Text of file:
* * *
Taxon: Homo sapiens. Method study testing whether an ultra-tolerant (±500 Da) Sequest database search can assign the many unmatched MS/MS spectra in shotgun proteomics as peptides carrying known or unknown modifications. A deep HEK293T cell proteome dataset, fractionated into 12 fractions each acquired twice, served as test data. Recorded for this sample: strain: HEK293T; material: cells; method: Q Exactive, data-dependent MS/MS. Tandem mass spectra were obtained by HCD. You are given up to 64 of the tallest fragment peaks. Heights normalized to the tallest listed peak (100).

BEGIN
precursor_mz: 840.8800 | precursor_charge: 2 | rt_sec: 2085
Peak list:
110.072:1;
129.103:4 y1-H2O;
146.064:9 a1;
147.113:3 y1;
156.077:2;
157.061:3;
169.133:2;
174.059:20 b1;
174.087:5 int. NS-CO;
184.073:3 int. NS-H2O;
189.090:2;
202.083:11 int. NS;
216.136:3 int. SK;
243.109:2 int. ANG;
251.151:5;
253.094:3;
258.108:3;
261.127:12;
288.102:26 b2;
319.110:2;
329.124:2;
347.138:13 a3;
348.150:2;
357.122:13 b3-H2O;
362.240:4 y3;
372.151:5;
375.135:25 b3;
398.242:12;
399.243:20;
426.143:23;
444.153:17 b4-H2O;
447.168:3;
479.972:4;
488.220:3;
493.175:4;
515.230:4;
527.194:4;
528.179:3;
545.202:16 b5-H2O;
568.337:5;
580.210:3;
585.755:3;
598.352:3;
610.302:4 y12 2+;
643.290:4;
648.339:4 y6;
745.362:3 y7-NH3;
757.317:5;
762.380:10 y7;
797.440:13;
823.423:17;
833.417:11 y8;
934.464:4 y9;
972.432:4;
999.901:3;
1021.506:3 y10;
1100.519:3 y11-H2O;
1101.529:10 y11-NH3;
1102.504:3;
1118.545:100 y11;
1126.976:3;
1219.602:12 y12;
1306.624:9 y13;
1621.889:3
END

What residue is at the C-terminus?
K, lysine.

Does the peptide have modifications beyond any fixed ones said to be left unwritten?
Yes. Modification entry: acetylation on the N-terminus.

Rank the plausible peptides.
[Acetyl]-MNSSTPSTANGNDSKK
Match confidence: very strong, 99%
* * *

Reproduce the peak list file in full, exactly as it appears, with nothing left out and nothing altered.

Taxon: Homo sapiens. Method study testing whether an ultra-tolerant (±500 Da) Sequest database search can assign the many unmatched MS/MS spectra in shotgun proteomics as peptides carrying known or unknown modifications. A deep HEK293T cell proteome dataset, fractionated into 12 fractions each acquired twice, served as test data. Recorded for this sample: strain: HEK293T; material: cells; method: Q Exactive, data-dependent MS/MS. Tandem mass spectra were obtained by HCD. You are given up to 64 of the tallest fragment peaks. Heights normalized to the tallest listed peak (100).

BEGIN
precursor_mz: 840.8800 | precursor_charge: 2 | rt_sec: 2085
Peak list:
110.072:1;
129.103:4 y1-H2O;
146.064:9 a1;
147.113:3 y1;
156.077:2;
157.061:3;
169.133:2;
174.059:20 b1;
174.087:5 int. NS-CO;
184.073:3 int. NS-H2O;
189.090:2;
202.083:11 int. NS;
216.136:3 int. SK;
243.109:2 int. ANG;
251.151:5;
253.094:3;
258.108:3;
261.127:12;
288.102:26 b2;
319.110:2;
329.124:2;
347.138:13 a3;
348.150:2;
357.122:13 b3-H2O;
362.240:4 y3;
372.151:5;
375.135:25 b3;
398.242:12;
399.243:20;
426.143:23;
444.153:17 b4-H2O;
447.168:3;
479.972:4;
488.220:3;
493.175:4;
515.230:4;
527.194:4;
528.179:3;
545.202:16 b5-H2O;
568.337:5;
580.210:3;
585.755:3;
598.352:3;
610.302:4 y12 2+;
643.290:4;
648.339:4 y6;
745.362:3 y7-NH3;
757.317:5;
762.380:10 y7;
797.440:13;
823.423:17;
833.417:11 y8;
934.464:4 y9;
972.432:4;
999.901:3;
1021.506:3 y10;
1100.519:3 y11-H2O;
1101.529:10 y11-NH3;
1102.504:3;
1118.545:100 y11;
1126.976:3;
1219.602:12 y12;
1306.624:9 y13;
1621.889:3
END

What residue is at the C-terminus?
K, lysine.

Does the peptide have modifications beyond any fixed ones said to be left unwritten?
Yes. Modification entry: acetylation on the N-terminus.

Rank the plausible peptides.
[Acetyl]-MNSSTPSTANGNDSKK
Match confidence: very strong, 99%